Two women folk singers were visiting a small village in Telangana for a cultural program earlier this year. They missed the bus back home and decided to stay back. However, the locals suspected something fishy. The villagers were sure that the women belonged to a gang of child kidnappers. They surrounded the women, locked them inside the Gram Panchayat office and held them for questioning, all based on a Whatsapp rumour. This was the first incident that inspired Rema Rajeshwari, an IPS officer, to mobilise a movement. The mission? To create awareness about the dangers of these rumours.
Rema tapped into the local culture of playing melodies on drums:
We took the help of local folk artists, using traditional media we went from village to village, drumming along the way. This was how the Police Cultural Troupe was formed, who would go from door-to-door, composing songs about social media rumours. We observed that the folk music helped to attract attention which invariably helped us create awareness with an impact.
The country has been plagued with the malice of fake forwards and Whatsapp rumours to the point that they have instigated mob violence and lynchings. More than 20 people have been lynched in India after being accused of child abduction in the last two months.
Through songs, this police officer is combating fake news by a community centric programme that involves grassroot participation. Rema Rajeshwari, the Superintendent of Police (SP) of Telangana’s Jogulamba Gadwal district, has nearly 400 villages under her jurisdiction where she is single-handedly battling the risk of mob violence.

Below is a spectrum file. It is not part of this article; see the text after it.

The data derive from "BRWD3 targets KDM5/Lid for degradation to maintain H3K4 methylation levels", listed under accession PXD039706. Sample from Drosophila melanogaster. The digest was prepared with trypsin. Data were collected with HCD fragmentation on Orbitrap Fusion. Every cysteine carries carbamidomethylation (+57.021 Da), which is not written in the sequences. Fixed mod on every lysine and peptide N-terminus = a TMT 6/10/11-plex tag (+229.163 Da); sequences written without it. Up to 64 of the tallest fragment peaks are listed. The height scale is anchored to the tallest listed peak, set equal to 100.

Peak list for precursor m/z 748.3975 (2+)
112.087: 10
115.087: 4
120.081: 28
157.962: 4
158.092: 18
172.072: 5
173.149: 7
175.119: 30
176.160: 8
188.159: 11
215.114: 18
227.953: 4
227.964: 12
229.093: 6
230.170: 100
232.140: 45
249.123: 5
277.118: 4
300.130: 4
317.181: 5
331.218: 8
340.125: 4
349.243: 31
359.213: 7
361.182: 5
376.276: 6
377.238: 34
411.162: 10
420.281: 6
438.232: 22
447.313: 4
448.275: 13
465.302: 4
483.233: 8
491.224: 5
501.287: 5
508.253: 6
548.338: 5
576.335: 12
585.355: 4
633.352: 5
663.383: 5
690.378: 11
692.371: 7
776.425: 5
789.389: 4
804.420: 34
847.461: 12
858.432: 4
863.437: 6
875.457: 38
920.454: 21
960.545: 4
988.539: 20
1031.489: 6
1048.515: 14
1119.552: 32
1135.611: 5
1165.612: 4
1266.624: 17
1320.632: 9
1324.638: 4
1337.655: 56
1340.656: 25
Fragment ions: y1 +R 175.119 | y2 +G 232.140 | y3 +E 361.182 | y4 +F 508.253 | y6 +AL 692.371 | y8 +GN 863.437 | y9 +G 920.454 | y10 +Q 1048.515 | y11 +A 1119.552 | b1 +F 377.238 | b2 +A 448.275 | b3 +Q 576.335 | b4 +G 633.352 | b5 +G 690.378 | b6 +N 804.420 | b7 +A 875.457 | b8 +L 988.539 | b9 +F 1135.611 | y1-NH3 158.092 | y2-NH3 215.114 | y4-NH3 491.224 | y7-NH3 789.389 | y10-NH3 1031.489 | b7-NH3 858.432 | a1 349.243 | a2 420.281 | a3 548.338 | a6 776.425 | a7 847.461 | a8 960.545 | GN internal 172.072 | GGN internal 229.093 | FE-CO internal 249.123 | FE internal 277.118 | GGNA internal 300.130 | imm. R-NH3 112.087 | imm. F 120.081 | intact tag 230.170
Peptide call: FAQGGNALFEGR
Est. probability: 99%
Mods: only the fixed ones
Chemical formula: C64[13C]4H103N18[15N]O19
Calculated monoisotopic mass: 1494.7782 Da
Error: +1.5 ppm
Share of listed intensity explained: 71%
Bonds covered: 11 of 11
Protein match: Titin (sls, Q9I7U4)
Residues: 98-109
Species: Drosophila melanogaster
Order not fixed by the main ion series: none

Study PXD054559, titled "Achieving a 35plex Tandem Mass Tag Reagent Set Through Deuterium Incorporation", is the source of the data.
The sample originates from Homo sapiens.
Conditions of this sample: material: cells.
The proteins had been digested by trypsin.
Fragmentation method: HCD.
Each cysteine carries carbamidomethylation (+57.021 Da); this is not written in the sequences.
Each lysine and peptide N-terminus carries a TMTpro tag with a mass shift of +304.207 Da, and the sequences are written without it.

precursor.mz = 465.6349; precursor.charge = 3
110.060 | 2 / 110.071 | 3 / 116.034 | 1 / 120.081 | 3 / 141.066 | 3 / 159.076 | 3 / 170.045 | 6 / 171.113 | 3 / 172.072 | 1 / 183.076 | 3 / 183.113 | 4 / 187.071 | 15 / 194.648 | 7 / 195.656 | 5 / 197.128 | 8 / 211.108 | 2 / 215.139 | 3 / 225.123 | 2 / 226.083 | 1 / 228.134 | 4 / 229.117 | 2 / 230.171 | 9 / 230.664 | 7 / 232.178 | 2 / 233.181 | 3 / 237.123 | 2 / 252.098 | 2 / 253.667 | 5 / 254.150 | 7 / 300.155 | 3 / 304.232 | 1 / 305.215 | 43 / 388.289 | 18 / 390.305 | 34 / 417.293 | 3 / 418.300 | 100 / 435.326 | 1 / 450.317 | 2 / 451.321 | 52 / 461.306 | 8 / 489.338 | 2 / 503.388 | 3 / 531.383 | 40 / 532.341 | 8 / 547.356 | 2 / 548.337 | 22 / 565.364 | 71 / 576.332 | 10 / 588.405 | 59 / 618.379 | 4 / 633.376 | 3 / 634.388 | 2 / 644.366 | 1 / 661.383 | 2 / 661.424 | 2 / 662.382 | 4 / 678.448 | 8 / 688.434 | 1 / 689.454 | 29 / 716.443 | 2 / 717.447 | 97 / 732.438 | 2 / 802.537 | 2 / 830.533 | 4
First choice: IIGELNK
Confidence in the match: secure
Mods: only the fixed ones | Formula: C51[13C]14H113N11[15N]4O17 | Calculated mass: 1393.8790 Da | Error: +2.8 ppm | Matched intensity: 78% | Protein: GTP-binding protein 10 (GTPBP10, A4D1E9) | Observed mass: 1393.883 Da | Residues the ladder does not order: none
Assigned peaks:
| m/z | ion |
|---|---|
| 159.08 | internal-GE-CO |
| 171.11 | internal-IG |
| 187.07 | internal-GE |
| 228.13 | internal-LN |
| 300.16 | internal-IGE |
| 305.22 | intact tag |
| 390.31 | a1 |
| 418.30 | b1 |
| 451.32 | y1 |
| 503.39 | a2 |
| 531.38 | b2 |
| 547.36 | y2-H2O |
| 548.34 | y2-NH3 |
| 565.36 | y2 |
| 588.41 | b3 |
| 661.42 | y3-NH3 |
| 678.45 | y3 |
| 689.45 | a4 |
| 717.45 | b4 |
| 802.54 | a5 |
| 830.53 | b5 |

Rema set up a group of local singers and drummers, called the Police Cultural Troupe, who go door-to-door composing songs about the perils of fake news. She has trained more than 500 officers and set up a task force that would directly deal with the villagers at the ground level.
We assigned villages to constables in my force. Each constable would have 2-3 villages that they would have to visit atleast 3-4 times a week. This system helps us monitor not just the spread of fake news but also the social issues plaguing the core of any village.
The police officers in her team were added to local WhatsApp groups so that they could monitor fake messages and stop them from spreading. Officers from states like Maharashtra & Tamil Nadu plan to incorporate similar tactics.
From ensuring students have access to toilets and clean drinking water in schools to rescuing child brides from mandaps, this IPS officer has gone the extra mile to empower people. She was the first female IPS officer from Munnar and a topper of the Indian Police Service class of 2009. Today she is transforming policing in Telangana.